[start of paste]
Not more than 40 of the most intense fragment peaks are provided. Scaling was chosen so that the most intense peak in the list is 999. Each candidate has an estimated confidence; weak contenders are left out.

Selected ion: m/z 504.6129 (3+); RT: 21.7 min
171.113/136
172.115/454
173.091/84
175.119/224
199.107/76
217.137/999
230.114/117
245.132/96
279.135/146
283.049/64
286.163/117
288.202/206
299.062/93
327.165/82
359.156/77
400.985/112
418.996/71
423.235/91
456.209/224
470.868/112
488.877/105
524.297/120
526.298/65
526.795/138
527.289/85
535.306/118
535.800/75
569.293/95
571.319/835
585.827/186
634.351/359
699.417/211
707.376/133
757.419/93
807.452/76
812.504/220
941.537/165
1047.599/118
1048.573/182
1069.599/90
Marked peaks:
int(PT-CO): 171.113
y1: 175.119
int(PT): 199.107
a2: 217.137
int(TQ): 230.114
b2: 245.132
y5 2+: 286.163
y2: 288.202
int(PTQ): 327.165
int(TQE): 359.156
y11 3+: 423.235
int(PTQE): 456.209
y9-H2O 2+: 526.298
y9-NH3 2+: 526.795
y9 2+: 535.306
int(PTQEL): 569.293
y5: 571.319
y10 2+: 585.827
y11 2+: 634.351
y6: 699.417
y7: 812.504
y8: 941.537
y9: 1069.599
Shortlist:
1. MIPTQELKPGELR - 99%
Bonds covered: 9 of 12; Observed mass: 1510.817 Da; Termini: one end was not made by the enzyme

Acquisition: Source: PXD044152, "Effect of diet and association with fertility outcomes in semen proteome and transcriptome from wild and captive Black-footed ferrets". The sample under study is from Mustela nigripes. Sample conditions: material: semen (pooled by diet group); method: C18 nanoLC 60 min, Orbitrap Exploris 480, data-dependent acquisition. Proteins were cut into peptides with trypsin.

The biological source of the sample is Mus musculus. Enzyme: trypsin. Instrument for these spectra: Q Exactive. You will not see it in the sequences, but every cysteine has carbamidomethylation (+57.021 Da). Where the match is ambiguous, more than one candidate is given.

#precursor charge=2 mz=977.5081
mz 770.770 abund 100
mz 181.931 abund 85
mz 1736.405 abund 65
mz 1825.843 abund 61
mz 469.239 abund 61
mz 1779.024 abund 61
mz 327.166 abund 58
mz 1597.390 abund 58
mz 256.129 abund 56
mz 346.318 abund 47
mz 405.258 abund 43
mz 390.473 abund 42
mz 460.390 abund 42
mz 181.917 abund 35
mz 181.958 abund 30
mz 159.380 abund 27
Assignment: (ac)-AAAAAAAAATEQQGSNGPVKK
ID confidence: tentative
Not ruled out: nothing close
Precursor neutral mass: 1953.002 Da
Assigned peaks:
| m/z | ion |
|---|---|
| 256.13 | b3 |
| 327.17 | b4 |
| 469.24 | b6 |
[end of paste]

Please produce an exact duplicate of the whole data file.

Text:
Not more than 40 of the most intense fragment peaks are provided. Scaling was chosen so that the most intense peak in the list is 999. Each candidate has an estimated confidence; weak contenders are left out.

Selected ion: m/z 504.6129 (3+); RT: 21.7 min
171.113/136
172.115/454
173.091/84
175.119/224
199.107/76
217.137/999
230.114/117
245.132/96
279.135/146
283.049/64
286.163/117
288.202/206
299.062/93
327.165/82
359.156/77
400.985/112
418.996/71
423.235/91
456.209/224
470.868/112
488.877/105
524.297/120
526.298/65
526.795/138
527.289/85
535.306/118
535.800/75
569.293/95
571.319/835
585.827/186
634.351/359
699.417/211
707.376/133
757.419/93
807.452/76
812.504/220
941.537/165
1047.599/118
1048.573/182
1069.599/90
Marked peaks:
int(PT-CO): 171.113
y1: 175.119
int(PT): 199.107
a2: 217.137
int(TQ): 230.114
b2: 245.132
y5 2+: 286.163
y2: 288.202
int(PTQ): 327.165
int(TQE): 359.156
y11 3+: 423.235
int(PTQE): 456.209
y9-H2O 2+: 526.298
y9-NH3 2+: 526.795
y9 2+: 535.306
int(PTQEL): 569.293
y5: 571.319
y10 2+: 585.827
y11 2+: 634.351
y6: 699.417
y7: 812.504
y8: 941.537
y9: 1069.599
Shortlist:
1. MIPTQELKPGELR - 99%
Bonds covered: 9 of 12; Observed mass: 1510.817 Da; Termini: one end was not made by the enzyme

Acquisition: Source: PXD044152, "Effect of diet and association with fertility outcomes in semen proteome and transcriptome from wild and captive Black-footed ferrets". The sample under study is from Mustela nigripes. Sample conditions: material: semen (pooled by diet group); method: C18 nanoLC 60 min, Orbitrap Exploris 480, data-dependent acquisition. Proteins were cut into peptides with trypsin.

The biological source of the sample is Mus musculus. Enzyme: trypsin. Instrument for these spectra: Q Exactive. You will not see it in the sequences, but every cysteine has carbamidomethylation (+57.021 Da). Where the match is ambiguous, more than one candidate is given.

#precursor charge=2 mz=977.5081
mz 770.770 abund 100
mz 181.931 abund 85
mz 1736.405 abund 65
mz 1825.843 abund 61
mz 469.239 abund 61
mz 1779.024 abund 61
mz 327.166 abund 58
mz 1597.390 abund 58
mz 256.129 abund 56
mz 346.318 abund 47
mz 405.258 abund 43
mz 390.473 abund 42
mz 460.390 abund 42
mz 181.917 abund 35
mz 181.958 abund 30
mz 159.380 abund 27
Assignment: (ac)-AAAAAAAAATEQQGSNGPVKK
ID confidence: tentative
Not ruled out: nothing close
Precursor neutral mass: 1953.002 Da
Assigned peaks:
| m/z | ion |
|---|---|
| 256.13 | b3 |
| 327.17 | b4 |
| 469.24 | b6 |